Travel Sickness

29 Nov


With the up and coming Holiday season, some of us will be traveling to family or friend’s house and bringing our furry companions along. Some pets do get car sick and I wanted to offer some natural remedies to help prevent this. As a general rule, do not feed animals prior to traveling. If you are going on a long trip, you may want to offer small meals.

Homeopathic remedies are very beneficial for the treatment of travel sickness. This troubling condition may occur during travel by land, sea or air. The main symptoms are excessive salivation, frequent yawning, restlessness or dullness, nausea and vomiting.

The first remedy to consider would be Cocculus, which has been proven to be effective in up to 70% of cases. I would recommend dosing with Cocculus 30C about an hour before travel and repeat again every 1-4 hours during the trip, only if necessary. If your pet is feeling well, then you do not have to repeat the dose. If Cocculus is unsuccessful then the homeopathic remedy Tabacum 30C would be a good second choice. Dosing the same as you would the Cocculus.

Cocculus is also beneficial for jet lag, however, dose three or four times daily for 2-5 days until the symptoms disappear. Additionally, Arnica 30C four times a day for 3-7 days is of use when there is a long journey and the pet is fatigued, sore or stiff.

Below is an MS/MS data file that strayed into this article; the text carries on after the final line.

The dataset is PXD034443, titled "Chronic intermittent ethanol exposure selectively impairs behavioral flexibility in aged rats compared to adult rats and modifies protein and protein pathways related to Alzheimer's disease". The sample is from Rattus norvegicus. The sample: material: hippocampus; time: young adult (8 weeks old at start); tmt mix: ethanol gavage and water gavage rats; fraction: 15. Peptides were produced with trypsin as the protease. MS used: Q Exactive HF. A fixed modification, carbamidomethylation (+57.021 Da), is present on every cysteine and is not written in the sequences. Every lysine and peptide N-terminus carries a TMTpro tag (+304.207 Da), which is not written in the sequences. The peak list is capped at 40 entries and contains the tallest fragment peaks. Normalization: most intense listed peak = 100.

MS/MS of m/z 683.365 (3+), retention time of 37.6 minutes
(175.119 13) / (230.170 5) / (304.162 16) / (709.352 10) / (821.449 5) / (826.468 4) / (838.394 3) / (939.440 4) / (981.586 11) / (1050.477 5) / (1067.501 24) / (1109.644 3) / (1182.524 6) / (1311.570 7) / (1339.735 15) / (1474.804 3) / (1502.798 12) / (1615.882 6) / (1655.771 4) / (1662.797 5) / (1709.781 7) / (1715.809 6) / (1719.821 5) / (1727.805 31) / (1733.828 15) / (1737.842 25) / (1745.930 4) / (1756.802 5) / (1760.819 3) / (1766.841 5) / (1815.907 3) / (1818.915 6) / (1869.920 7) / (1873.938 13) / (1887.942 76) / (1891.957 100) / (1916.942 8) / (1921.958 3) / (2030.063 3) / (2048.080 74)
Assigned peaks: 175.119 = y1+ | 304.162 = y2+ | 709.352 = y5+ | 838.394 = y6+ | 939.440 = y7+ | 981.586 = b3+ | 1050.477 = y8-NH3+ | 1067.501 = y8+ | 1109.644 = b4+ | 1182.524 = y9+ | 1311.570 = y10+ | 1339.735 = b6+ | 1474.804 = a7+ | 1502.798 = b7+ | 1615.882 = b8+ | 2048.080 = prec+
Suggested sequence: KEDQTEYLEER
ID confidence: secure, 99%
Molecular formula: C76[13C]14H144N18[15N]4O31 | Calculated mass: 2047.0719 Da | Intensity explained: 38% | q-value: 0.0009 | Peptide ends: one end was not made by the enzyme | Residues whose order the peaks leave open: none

Calm Stress is a homochord blend (a mixture of several different homeopathic remedies made into a liquid) which also works quite well for motion sickness.

Other remedies that help especially with anxiety along with motion sickness is Bach’s Rescue Remedy. Rescue Remedy is a liquid product made from flowers, although it is not homeopathic, it is natural and safe. You can administer the drops directly into your pet’s mouth, or add some to their drinking water. You can even apply a few drops onto the ears of your pet and gently rub into the skin, avoiding getting any liquid down into the ear canal. Give the Rescue Remedy, which can be found online or in any health food store, before departure and as needed, every half hour or so as the pet needs it.

If you have essential oils on hand, Lavender or Peace and Calming would be perfect choices for calming a nervous pet. Essential oils can be applied to the pads of your pet’s feet, or massaged into the ear, again, avoiding images-1any oils to enter the ear canal. You just want to rub a drop or two onto the top of the ear and gently massage. Additionally, adding a drop or two of a calming essential oil to a blanket that your pet will be laying on will be helpful as well.

Written by:  Brenda M. Tobin-Flood, Cert. C.N.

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With a background in Animal Science, Animal Nutrition, and Natural Health, I can help you to create a holistic wellness plan for your animal companions.  Does your pet have an acute or chronic disease? I use natural curative treatments such as homeopathy, herbs and essential oils.  Have any questions, or to schedule an appointment,  email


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